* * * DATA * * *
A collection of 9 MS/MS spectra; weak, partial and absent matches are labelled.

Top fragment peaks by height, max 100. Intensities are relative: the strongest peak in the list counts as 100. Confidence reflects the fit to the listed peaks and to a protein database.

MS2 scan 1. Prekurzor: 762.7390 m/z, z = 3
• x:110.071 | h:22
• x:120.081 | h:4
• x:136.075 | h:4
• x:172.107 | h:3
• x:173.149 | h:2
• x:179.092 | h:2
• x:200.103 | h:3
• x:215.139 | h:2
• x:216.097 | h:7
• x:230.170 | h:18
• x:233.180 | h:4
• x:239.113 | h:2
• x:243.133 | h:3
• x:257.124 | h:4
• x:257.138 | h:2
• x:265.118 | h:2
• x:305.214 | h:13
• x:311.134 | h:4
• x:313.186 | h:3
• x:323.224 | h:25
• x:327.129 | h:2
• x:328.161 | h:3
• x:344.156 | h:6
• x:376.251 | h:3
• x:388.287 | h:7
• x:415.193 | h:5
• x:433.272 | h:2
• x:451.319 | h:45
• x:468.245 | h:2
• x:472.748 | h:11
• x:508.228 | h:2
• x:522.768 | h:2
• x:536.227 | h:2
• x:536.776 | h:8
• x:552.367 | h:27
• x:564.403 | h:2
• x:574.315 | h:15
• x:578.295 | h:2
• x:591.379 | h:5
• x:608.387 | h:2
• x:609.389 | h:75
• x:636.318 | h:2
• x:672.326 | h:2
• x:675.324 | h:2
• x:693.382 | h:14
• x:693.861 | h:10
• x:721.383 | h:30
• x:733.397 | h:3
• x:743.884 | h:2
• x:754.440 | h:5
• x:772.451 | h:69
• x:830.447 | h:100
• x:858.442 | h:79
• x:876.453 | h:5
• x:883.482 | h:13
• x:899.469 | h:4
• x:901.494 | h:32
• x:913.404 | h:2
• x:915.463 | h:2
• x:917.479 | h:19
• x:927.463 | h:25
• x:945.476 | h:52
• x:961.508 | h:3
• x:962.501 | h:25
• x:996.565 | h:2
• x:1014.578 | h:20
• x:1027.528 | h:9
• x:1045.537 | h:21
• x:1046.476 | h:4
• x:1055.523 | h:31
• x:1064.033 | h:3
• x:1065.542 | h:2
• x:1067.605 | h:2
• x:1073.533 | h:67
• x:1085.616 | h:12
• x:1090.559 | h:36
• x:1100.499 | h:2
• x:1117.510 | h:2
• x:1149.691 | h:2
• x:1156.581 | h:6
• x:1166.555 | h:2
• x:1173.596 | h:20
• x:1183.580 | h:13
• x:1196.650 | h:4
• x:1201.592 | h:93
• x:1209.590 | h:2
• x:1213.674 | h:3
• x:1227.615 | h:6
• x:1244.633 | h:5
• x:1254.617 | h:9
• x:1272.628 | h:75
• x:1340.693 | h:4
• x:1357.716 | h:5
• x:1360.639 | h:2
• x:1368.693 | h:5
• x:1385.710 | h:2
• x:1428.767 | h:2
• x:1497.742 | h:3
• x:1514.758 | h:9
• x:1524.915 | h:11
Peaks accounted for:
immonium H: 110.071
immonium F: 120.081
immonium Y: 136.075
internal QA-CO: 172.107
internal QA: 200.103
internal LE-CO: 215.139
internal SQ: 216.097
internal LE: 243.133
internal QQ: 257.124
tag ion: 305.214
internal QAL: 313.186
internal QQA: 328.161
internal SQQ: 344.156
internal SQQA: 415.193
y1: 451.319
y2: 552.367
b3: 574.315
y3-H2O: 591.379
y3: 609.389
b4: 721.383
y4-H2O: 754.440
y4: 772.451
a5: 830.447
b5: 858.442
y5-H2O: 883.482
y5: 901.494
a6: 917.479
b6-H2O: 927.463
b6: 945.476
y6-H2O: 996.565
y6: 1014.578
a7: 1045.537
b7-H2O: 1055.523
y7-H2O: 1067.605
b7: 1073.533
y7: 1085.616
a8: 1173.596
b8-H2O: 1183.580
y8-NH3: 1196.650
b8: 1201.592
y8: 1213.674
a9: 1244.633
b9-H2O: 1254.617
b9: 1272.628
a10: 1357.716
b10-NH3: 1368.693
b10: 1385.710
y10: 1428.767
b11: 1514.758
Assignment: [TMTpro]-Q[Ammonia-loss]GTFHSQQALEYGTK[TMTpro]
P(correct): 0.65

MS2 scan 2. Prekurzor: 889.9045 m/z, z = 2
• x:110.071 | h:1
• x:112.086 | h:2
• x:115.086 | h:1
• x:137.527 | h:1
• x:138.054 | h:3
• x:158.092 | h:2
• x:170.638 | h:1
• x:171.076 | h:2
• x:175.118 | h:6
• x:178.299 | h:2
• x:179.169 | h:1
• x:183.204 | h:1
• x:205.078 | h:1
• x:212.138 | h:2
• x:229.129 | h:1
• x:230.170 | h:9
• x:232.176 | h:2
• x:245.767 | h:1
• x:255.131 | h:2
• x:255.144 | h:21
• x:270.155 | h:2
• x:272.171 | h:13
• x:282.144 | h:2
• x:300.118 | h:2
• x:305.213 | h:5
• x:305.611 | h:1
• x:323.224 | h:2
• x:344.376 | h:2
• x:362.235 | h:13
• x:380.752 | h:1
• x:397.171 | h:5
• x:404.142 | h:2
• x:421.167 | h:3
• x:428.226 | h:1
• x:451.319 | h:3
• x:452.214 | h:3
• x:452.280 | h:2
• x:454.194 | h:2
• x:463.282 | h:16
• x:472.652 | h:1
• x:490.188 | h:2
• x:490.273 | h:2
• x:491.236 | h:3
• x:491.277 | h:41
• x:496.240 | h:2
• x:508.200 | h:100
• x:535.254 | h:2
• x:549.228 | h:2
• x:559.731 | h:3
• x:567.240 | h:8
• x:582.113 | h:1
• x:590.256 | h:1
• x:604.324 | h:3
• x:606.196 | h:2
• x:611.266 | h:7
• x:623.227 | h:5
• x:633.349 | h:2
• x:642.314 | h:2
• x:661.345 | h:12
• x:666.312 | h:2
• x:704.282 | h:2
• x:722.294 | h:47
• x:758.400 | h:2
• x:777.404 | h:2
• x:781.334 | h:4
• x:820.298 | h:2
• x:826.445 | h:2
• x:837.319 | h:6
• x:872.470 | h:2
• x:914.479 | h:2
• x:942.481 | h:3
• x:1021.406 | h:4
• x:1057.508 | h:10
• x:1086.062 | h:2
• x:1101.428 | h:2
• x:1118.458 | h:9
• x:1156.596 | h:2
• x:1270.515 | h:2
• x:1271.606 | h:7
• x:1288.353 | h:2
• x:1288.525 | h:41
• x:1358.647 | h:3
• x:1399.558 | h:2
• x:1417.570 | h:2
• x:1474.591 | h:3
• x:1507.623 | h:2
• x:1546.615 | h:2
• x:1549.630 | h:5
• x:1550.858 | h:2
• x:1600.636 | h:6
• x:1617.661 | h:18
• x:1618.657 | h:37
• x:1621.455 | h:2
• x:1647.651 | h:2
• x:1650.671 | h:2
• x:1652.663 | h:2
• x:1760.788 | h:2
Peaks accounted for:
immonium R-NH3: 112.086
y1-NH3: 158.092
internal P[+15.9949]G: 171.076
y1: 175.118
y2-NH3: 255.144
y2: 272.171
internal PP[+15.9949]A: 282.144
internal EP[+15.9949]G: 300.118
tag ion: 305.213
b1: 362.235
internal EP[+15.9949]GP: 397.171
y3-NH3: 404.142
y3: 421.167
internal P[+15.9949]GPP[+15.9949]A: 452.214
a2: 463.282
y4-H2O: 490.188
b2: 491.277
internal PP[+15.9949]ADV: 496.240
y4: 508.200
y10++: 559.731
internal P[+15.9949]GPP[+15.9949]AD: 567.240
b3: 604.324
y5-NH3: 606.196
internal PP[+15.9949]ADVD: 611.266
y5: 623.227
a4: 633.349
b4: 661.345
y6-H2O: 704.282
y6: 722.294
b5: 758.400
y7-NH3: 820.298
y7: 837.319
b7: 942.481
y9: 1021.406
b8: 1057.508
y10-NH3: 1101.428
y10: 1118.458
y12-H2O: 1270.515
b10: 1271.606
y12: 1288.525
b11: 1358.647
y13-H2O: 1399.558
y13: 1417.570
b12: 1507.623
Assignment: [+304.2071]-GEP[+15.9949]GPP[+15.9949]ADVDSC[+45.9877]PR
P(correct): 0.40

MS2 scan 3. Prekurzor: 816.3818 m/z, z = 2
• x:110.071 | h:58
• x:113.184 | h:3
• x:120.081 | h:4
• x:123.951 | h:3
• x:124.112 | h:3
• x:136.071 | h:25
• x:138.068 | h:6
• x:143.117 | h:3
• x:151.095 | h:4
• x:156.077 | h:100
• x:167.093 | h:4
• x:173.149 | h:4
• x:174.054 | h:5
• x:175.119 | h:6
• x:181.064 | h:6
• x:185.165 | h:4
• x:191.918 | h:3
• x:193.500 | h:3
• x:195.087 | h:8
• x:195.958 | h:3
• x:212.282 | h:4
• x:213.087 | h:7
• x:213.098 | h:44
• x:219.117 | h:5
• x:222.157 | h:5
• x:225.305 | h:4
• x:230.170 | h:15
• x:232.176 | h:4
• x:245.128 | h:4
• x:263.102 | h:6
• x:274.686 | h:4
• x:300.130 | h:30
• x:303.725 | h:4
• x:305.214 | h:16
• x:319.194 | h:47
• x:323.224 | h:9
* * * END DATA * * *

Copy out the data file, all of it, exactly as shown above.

A collection of 9 MS/MS spectra; weak, partial and absent matches are labelled.

Top fragment peaks by height, max 100. Intensities are relative: the strongest peak in the list counts as 100. Confidence reflects the fit to the listed peaks and to a protein database.

MS2 scan 1. Prekurzor: 762.7390 m/z, z = 3
• x:110.071 | h:22
• x:120.081 | h:4
• x:136.075 | h:4
• x:172.107 | h:3
• x:173.149 | h:2
• x:179.092 | h:2
• x:200.103 | h:3
• x:215.139 | h:2
• x:216.097 | h:7
• x:230.170 | h:18
• x:233.180 | h:4
• x:239.113 | h:2
• x:243.133 | h:3
• x:257.124 | h:4
• x:257.138 | h:2
• x:265.118 | h:2
• x:305.214 | h:13
• x:311.134 | h:4
• x:313.186 | h:3
• x:323.224 | h:25
• x:327.129 | h:2
• x:328.161 | h:3
• x:344.156 | h:6
• x:376.251 | h:3
• x:388.287 | h:7
• x:415.193 | h:5
• x:433.272 | h:2
• x:451.319 | h:45
• x:468.245 | h:2
• x:472.748 | h:11
• x:508.228 | h:2
• x:522.768 | h:2
• x:536.227 | h:2
• x:536.776 | h:8
• x:552.367 | h:27
• x:564.403 | h:2
• x:574.315 | h:15
• x:578.295 | h:2
• x:591.379 | h:5
• x:608.387 | h:2
• x:609.389 | h:75
• x:636.318 | h:2
• x:672.326 | h:2
• x:675.324 | h:2
• x:693.382 | h:14
• x:693.861 | h:10
• x:721.383 | h:30
• x:733.397 | h:3
• x:743.884 | h:2
• x:754.440 | h:5
• x:772.451 | h:69
• x:830.447 | h:100
• x:858.442 | h:79
• x:876.453 | h:5
• x:883.482 | h:13
• x:899.469 | h:4
• x:901.494 | h:32
• x:913.404 | h:2
• x:915.463 | h:2
• x:917.479 | h:19
• x:927.463 | h:25
• x:945.476 | h:52
• x:961.508 | h:3
• x:962.501 | h:25
• x:996.565 | h:2
• x:1014.578 | h:20
• x:1027.528 | h:9
• x:1045.537 | h:21
• x:1046.476 | h:4
• x:1055.523 | h:31
• x:1064.033 | h:3
• x:1065.542 | h:2
• x:1067.605 | h:2
• x:1073.533 | h:67
• x:1085.616 | h:12
• x:1090.559 | h:36
• x:1100.499 | h:2
• x:1117.510 | h:2
• x:1149.691 | h:2
• x:1156.581 | h:6
• x:1166.555 | h:2
• x:1173.596 | h:20
• x:1183.580 | h:13
• x:1196.650 | h:4
• x:1201.592 | h:93
• x:1209.590 | h:2
• x:1213.674 | h:3
• x:1227.615 | h:6
• x:1244.633 | h:5
• x:1254.617 | h:9
• x:1272.628 | h:75
• x:1340.693 | h:4
• x:1357.716 | h:5
• x:1360.639 | h:2
• x:1368.693 | h:5
• x:1385.710 | h:2
• x:1428.767 | h:2
• x:1497.742 | h:3
• x:1514.758 | h:9
• x:1524.915 | h:11
Peaks accounted for:
immonium H: 110.071
immonium F: 120.081
immonium Y: 136.075
internal QA-CO: 172.107
internal QA: 200.103
internal LE-CO: 215.139
internal SQ: 216.097
internal LE: 243.133
internal QQ: 257.124
tag ion: 305.214
internal QAL: 313.186
internal QQA: 328.161
internal SQQ: 344.156
internal SQQA: 415.193
y1: 451.319
y2: 552.367
b3: 574.315
y3-H2O: 591.379
y3: 609.389
b4: 721.383
y4-H2O: 754.440
y4: 772.451
a5: 830.447
b5: 858.442
y5-H2O: 883.482
y5: 901.494
a6: 917.479
b6-H2O: 927.463
b6: 945.476
y6-H2O: 996.565
y6: 1014.578
a7: 1045.537
b7-H2O: 1055.523
y7-H2O: 1067.605
b7: 1073.533
y7: 1085.616
a8: 1173.596
b8-H2O: 1183.580
y8-NH3: 1196.650
b8: 1201.592
y8: 1213.674
a9: 1244.633
b9-H2O: 1254.617
b9: 1272.628
a10: 1357.716
b10-NH3: 1368.693
b10: 1385.710
y10: 1428.767
b11: 1514.758
Assignment: [TMTpro]-Q[Ammonia-loss]GTFHSQQALEYGTK[TMTpro]
P(correct): 0.65

MS2 scan 2. Prekurzor: 889.9045 m/z, z = 2
• x:110.071 | h:1
• x:112.086 | h:2
• x:115.086 | h:1
• x:137.527 | h:1
• x:138.054 | h:3
• x:158.092 | h:2
• x:170.638 | h:1
• x:171.076 | h:2
• x:175.118 | h:6
• x:178.299 | h:2
• x:179.169 | h:1
• x:183.204 | h:1
• x:205.078 | h:1
• x:212.138 | h:2
• x:229.129 | h:1
• x:230.170 | h:9
• x:232.176 | h:2
• x:245.767 | h:1
• x:255.131 | h:2
• x:255.144 | h:21
• x:270.155 | h:2
• x:272.171 | h:13
• x:282.144 | h:2
• x:300.118 | h:2
• x:305.213 | h:5
• x:305.611 | h:1
• x:323.224 | h:2
• x:344.376 | h:2
• x:362.235 | h:13
• x:380.752 | h:1
• x:397.171 | h:5
• x:404.142 | h:2
• x:421.167 | h:3
• x:428.226 | h:1
• x:451.319 | h:3
• x:452.214 | h:3
• x:452.280 | h:2
• x:454.194 | h:2
• x:463.282 | h:16
• x:472.652 | h:1
• x:490.188 | h:2
• x:490.273 | h:2
• x:491.236 | h:3
• x:491.277 | h:41
• x:496.240 | h:2
• x:508.200 | h:100
• x:535.254 | h:2
• x:549.228 | h:2
• x:559.731 | h:3
• x:567.240 | h:8
• x:582.113 | h:1
• x:590.256 | h:1
• x:604.324 | h:3
• x:606.196 | h:2
• x:611.266 | h:7
• x:623.227 | h:5
• x:633.349 | h:2
• x:642.314 | h:2
• x:661.345 | h:12
• x:666.312 | h:2
• x:704.282 | h:2
• x:722.294 | h:47
• x:758.400 | h:2
• x:777.404 | h:2
• x:781.334 | h:4
• x:820.298 | h:2
• x:826.445 | h:2
• x:837.319 | h:6
• x:872.470 | h:2
• x:914.479 | h:2
• x:942.481 | h:3
• x:1021.406 | h:4
• x:1057.508 | h:10
• x:1086.062 | h:2
• x:1101.428 | h:2
• x:1118.458 | h:9
• x:1156.596 | h:2
• x:1270.515 | h:2
• x:1271.606 | h:7
• x:1288.353 | h:2
• x:1288.525 | h:41
• x:1358.647 | h:3
• x:1399.558 | h:2
• x:1417.570 | h:2
• x:1474.591 | h:3
• x:1507.623 | h:2
• x:1546.615 | h:2
• x:1549.630 | h:5
• x:1550.858 | h:2
• x:1600.636 | h:6
• x:1617.661 | h:18
• x:1618.657 | h:37
• x:1621.455 | h:2
• x:1647.651 | h:2
• x:1650.671 | h:2
• x:1652.663 | h:2
• x:1760.788 | h:2
Peaks accounted for:
immonium R-NH3: 112.086
y1-NH3: 158.092
internal P[+15.9949]G: 171.076
y1: 175.118
y2-NH3: 255.144
y2: 272.171
internal PP[+15.9949]A: 282.144
internal EP[+15.9949]G: 300.118
tag ion: 305.213
b1: 362.235
internal EP[+15.9949]GP: 397.171
y3-NH3: 404.142
y3: 421.167
internal P[+15.9949]GPP[+15.9949]A: 452.214
a2: 463.282
y4-H2O: 490.188
b2: 491.277
internal PP[+15.9949]ADV: 496.240
y4: 508.200
y10++: 559.731
internal P[+15.9949]GPP[+15.9949]AD: 567.240
b3: 604.324
y5-NH3: 606.196
internal PP[+15.9949]ADVD: 611.266
y5: 623.227
a4: 633.349
b4: 661.345
y6-H2O: 704.282
y6: 722.294
b5: 758.400
y7-NH3: 820.298
y7: 837.319
b7: 942.481
y9: 1021.406
b8: 1057.508
y10-NH3: 1101.428
y10: 1118.458
y12-H2O: 1270.515
b10: 1271.606
y12: 1288.525
b11: 1358.647
y13-H2O: 1399.558
y13: 1417.570
b12: 1507.623
Assignment: [+304.2071]-GEP[+15.9949]GPP[+15.9949]ADVDSC[+45.9877]PR
P(correct): 0.40

MS2 scan 3. Prekurzor: 816.3818 m/z, z = 2
• x:110.071 | h:58
• x:113.184 | h:3
• x:120.081 | h:4
• x:123.951 | h:3
• x:124.112 | h:3
• x:136.071 | h:25
• x:138.068 | h:6
• x:143.117 | h:3
• x:151.095 | h:4
• x:156.077 | h:100
• x:167.093 | h:4
• x:173.149 | h:4
• x:174.054 | h:5
• x:175.119 | h:6
• x:181.064 | h:6
• x:185.165 | h:4
• x:191.918 | h:3
• x:193.500 | h:3
• x:195.087 | h:8
• x:195.958 | h:3
• x:212.282 | h:4
• x:213.087 | h:7
• x:213.098 | h:44
• x:219.117 | h:5
• x:222.157 | h:5
• x:225.305 | h:4
• x:230.170 | h:15
• x:232.176 | h:4
• x:245.128 | h:4
• x:263.102 | h:6
• x:274.686 | h:4
• x:300.130 | h:30
• x:303.725 | h:4
• x:305.214 | h:16
• x:319.194 | h:47
• x:323.224 | h:9